• Is Bazel the tool for your project?
  • Bazel installation via Homebrew for the Mac
  • Basic configuration for our setup

In a follow-up post, we’ll look at toolchains and build files for different languages.

Is Bazel the right tool for the project?

Before we jump into installing and configuring Bazel we should take a step back and ask if Bazel is the right tool for the project and what are the alternatives.

Bazel is the open-source version of Google’s Blaze build system used to build everything in their huge monorepo from C++ to Go to iOS and Android.

Bazel is best for medium to larger projects that use multiple languages in a monorepo architecture; for example, a front-end written in a framework like Angular, React, or Vue or some other Typescript/Javascript-based architecture, and a backend written in Java or Go.

You have to be careful in evaluating the tradeoffs between the complexity of learning a new tool and, potentially, migrating your code to a monorepo architecture, versus the advantages it provides by keeping all your code in one repository and the faster builds it generates.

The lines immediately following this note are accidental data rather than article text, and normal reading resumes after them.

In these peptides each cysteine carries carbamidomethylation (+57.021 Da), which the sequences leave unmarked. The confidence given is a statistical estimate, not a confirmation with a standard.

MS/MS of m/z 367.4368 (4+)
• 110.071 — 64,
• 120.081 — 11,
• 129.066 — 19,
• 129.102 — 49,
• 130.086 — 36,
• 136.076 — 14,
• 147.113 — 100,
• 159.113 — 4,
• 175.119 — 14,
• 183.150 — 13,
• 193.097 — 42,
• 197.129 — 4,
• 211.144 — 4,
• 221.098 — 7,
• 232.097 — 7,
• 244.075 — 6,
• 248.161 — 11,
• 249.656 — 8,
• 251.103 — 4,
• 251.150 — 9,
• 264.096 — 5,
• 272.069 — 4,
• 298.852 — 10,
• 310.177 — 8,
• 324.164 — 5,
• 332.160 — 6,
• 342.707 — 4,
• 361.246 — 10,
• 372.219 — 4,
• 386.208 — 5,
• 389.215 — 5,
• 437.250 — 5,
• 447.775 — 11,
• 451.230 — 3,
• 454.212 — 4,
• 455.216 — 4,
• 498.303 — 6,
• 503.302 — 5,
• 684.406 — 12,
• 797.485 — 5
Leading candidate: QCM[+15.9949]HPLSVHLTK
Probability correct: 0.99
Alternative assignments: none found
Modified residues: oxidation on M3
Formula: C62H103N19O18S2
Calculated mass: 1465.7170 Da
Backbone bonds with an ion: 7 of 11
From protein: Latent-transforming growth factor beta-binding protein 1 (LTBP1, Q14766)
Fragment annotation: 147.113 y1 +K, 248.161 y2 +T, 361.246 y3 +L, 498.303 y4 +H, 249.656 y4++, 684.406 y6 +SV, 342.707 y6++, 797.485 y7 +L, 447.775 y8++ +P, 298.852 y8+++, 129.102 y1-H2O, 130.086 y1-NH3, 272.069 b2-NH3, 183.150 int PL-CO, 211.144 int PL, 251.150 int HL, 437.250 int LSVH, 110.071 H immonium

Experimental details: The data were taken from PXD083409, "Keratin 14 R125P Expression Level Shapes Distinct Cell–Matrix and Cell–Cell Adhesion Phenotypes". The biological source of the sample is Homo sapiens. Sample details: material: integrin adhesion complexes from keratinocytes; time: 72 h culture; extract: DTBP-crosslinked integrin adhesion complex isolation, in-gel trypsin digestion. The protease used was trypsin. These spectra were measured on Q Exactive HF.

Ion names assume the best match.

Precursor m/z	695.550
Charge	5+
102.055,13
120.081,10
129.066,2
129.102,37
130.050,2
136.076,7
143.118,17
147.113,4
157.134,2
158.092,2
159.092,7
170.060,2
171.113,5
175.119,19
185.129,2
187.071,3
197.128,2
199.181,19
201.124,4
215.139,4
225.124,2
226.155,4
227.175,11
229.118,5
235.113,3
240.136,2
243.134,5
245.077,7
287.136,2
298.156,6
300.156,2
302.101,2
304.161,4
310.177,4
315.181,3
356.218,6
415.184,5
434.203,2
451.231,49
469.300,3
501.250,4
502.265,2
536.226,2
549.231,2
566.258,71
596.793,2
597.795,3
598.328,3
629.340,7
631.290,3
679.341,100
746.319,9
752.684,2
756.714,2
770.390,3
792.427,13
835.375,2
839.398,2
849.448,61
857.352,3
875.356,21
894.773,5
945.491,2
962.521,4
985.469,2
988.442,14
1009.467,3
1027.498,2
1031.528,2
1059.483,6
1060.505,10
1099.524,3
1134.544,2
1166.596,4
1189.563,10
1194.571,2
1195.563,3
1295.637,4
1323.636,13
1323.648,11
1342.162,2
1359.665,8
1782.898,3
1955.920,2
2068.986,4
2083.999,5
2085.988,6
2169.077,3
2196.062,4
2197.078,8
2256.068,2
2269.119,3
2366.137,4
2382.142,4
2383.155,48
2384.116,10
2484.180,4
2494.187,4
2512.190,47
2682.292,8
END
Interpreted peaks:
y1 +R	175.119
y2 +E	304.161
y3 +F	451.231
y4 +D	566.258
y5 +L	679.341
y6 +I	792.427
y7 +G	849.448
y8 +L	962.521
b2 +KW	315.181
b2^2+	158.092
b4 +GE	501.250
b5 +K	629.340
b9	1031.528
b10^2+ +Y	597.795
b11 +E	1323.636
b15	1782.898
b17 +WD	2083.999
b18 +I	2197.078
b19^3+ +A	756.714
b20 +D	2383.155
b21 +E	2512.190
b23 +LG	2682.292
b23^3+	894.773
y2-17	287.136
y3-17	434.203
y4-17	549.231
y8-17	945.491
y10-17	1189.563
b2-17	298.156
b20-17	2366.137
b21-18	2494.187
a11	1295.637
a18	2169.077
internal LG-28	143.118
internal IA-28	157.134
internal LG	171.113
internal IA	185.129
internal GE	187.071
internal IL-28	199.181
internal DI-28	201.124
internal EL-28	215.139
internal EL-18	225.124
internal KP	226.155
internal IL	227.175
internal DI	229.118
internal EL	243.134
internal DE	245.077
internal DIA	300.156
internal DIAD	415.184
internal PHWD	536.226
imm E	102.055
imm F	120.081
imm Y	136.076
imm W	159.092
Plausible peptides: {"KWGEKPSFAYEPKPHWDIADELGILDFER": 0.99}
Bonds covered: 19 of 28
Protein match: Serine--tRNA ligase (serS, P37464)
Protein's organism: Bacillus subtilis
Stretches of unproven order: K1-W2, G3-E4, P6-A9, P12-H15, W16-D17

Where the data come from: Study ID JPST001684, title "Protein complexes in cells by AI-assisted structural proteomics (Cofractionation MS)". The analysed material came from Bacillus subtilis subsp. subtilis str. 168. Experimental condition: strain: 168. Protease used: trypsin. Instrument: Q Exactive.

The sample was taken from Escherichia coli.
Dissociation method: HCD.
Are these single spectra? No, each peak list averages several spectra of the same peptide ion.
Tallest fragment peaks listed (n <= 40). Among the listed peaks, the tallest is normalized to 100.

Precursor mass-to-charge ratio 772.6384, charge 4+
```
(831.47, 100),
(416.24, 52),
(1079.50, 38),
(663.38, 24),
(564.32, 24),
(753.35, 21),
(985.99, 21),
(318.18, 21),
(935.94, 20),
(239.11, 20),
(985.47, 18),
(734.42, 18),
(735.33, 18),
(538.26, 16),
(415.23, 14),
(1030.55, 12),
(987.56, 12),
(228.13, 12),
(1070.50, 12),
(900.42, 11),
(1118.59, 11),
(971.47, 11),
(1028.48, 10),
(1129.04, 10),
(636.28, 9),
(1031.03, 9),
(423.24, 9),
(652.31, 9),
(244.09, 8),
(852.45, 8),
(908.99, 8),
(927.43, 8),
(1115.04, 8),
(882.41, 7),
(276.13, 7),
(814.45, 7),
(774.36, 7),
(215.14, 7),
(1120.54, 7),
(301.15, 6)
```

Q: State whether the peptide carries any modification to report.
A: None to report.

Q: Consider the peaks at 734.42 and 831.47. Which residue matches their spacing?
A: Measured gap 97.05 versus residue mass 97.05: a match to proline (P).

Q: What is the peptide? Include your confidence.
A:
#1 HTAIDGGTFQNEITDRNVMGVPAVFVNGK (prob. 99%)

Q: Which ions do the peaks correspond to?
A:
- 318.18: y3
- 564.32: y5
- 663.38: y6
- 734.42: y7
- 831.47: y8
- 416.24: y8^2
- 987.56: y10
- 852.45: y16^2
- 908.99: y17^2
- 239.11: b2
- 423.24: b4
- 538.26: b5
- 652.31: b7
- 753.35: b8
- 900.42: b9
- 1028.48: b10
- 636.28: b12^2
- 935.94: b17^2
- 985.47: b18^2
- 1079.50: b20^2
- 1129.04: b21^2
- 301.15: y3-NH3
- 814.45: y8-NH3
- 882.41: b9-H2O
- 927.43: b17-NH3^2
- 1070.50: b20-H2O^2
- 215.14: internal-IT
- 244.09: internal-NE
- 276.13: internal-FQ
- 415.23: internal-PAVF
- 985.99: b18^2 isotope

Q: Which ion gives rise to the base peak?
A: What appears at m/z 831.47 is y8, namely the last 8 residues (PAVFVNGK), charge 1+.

Installing Bazel on macOS with Homebrew

As documented in Installing using Homebrew the installation process is simple:

If you don’t have it installed, then you must install Homebrew first. The command is:

/bin/bash -c "$(curl -fsSL \
https://raw.githubusercontent.com/Homebrew/install/master/install.sh)"

This will make the brew command available. You can then install Bazel by running:

brew install bazel

Verify a successful install with the following command:

bazel --version